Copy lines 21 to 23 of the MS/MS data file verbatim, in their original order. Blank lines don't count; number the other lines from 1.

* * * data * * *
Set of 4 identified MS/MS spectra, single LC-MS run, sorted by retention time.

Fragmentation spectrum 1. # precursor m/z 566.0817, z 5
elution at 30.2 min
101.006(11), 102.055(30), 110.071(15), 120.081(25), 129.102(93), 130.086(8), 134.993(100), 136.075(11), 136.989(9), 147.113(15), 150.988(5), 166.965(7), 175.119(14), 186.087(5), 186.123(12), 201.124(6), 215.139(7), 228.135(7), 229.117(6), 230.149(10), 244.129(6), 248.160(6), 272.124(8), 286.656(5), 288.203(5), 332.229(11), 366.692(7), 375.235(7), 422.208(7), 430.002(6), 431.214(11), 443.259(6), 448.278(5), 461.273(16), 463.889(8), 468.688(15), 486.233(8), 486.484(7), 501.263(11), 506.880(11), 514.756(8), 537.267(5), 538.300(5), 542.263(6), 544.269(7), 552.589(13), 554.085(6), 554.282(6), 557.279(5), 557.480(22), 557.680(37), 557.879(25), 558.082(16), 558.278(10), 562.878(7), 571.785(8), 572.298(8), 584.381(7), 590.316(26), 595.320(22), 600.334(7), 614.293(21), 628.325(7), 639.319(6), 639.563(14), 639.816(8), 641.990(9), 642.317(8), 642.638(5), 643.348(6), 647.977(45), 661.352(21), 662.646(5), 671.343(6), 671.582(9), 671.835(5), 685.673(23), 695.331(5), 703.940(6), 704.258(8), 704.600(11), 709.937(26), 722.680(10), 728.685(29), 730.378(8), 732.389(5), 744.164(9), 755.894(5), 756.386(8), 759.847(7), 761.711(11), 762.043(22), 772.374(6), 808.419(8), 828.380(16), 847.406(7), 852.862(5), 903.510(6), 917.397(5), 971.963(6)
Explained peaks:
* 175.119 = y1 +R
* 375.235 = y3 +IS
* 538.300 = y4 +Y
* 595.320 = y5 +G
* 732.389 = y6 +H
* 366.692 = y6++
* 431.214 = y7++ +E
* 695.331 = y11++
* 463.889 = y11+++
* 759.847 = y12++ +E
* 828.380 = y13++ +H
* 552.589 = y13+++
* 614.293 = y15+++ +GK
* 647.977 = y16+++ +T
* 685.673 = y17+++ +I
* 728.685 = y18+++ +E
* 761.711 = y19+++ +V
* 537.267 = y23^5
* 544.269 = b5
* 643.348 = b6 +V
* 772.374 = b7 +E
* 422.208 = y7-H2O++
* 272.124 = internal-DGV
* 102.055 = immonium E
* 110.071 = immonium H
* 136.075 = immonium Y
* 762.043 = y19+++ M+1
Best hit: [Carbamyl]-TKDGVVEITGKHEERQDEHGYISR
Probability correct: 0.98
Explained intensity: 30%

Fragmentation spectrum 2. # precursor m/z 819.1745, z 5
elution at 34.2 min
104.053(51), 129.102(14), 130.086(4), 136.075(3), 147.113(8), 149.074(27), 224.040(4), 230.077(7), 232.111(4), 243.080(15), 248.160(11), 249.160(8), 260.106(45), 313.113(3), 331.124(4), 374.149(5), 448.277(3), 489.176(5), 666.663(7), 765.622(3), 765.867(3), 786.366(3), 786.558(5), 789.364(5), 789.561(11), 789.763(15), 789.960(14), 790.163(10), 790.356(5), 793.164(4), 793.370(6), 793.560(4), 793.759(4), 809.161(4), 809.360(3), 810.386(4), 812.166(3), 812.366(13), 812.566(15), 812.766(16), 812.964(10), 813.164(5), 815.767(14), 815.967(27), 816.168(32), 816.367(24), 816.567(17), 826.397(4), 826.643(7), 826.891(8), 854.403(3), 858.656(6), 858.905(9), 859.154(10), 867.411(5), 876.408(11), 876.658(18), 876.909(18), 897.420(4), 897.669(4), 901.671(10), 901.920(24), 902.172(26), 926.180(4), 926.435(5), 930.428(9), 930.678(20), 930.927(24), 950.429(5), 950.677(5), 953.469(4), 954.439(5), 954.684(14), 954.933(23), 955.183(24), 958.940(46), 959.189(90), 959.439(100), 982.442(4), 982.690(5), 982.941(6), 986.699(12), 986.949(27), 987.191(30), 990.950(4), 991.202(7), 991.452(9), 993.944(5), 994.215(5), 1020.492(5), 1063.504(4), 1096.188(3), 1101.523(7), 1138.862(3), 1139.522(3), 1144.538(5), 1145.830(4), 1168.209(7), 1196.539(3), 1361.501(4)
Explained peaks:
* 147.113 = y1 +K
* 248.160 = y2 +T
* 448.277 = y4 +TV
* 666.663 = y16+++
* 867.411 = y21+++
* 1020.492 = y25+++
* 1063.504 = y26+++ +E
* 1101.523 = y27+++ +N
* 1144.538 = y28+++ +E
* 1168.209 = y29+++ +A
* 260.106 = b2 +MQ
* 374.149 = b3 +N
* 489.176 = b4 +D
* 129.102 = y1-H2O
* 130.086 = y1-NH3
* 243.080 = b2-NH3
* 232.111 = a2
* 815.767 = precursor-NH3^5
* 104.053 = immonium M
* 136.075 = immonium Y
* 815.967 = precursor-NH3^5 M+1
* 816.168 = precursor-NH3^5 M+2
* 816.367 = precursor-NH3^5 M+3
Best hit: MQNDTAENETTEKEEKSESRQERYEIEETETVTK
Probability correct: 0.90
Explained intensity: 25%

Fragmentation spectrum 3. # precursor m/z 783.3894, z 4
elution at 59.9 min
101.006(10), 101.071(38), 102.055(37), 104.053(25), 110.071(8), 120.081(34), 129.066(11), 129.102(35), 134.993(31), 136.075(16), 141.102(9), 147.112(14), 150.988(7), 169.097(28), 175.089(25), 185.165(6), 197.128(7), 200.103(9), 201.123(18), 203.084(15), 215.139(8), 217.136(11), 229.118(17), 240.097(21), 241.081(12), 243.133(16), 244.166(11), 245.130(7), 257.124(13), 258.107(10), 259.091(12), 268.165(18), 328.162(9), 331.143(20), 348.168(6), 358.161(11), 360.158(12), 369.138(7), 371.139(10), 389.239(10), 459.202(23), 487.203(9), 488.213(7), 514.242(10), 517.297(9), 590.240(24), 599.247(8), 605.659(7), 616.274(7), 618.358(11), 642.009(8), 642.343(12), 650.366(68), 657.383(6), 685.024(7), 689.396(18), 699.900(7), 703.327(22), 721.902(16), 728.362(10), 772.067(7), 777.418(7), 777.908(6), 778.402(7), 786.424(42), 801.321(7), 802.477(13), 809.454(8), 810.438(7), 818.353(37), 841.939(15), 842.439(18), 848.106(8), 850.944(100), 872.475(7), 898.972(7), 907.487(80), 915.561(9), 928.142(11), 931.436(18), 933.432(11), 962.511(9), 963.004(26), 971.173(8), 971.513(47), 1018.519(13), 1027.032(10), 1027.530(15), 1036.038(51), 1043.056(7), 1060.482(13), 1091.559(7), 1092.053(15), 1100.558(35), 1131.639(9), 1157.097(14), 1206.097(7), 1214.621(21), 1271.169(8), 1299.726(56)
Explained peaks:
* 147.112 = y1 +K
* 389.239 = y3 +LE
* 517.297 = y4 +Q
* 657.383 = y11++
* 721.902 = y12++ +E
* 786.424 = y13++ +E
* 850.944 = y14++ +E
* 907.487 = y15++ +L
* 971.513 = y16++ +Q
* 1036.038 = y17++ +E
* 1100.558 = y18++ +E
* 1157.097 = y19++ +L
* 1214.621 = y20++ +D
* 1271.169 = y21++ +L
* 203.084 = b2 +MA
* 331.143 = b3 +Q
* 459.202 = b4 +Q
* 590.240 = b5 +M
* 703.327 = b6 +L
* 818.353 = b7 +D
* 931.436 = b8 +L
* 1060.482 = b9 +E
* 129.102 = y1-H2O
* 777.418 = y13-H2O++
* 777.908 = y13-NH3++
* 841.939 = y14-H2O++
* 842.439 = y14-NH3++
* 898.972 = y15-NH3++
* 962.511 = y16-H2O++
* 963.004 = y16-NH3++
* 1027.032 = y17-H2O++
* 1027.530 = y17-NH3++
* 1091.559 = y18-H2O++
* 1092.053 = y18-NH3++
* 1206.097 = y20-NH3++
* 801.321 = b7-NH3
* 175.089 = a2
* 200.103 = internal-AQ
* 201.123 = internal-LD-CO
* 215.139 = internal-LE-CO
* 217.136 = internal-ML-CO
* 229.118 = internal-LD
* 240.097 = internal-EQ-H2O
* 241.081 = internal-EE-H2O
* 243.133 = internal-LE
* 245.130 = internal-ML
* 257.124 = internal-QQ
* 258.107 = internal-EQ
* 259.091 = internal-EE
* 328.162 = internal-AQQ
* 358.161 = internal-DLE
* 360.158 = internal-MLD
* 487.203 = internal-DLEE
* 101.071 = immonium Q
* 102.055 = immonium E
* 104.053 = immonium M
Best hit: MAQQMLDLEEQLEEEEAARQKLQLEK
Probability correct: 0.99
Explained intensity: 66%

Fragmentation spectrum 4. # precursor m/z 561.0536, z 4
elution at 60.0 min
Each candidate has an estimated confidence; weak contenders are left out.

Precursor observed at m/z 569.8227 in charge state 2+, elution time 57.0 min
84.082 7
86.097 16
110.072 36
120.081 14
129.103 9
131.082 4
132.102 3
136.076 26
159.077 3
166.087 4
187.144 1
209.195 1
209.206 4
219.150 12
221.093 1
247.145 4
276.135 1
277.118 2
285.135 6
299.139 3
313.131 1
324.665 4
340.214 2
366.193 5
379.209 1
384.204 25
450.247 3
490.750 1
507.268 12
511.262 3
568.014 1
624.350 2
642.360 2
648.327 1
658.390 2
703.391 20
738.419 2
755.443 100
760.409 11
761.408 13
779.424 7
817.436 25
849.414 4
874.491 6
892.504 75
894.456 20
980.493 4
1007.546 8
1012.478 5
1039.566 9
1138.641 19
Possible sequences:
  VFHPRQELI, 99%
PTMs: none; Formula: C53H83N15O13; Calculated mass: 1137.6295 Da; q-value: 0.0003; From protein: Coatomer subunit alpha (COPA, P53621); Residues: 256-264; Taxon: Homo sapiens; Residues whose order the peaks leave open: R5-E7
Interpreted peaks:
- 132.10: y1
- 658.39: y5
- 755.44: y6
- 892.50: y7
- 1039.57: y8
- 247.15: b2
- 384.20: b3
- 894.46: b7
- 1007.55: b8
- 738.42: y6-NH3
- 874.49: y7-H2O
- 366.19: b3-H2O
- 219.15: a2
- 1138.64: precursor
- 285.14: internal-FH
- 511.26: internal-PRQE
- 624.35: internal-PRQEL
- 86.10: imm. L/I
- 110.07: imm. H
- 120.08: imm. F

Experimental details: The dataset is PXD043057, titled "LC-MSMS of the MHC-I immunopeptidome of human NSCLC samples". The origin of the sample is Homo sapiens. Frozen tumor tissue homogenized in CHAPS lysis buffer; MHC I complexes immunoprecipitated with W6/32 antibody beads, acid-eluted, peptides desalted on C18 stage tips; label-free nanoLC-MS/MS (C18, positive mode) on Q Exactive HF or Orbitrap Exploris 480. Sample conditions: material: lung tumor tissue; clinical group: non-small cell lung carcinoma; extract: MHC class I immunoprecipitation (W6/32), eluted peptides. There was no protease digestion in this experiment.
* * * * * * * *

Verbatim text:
* 728.685 = y18+++ +E
* 761.711 = y19+++ +V
* 537.267 = y23^5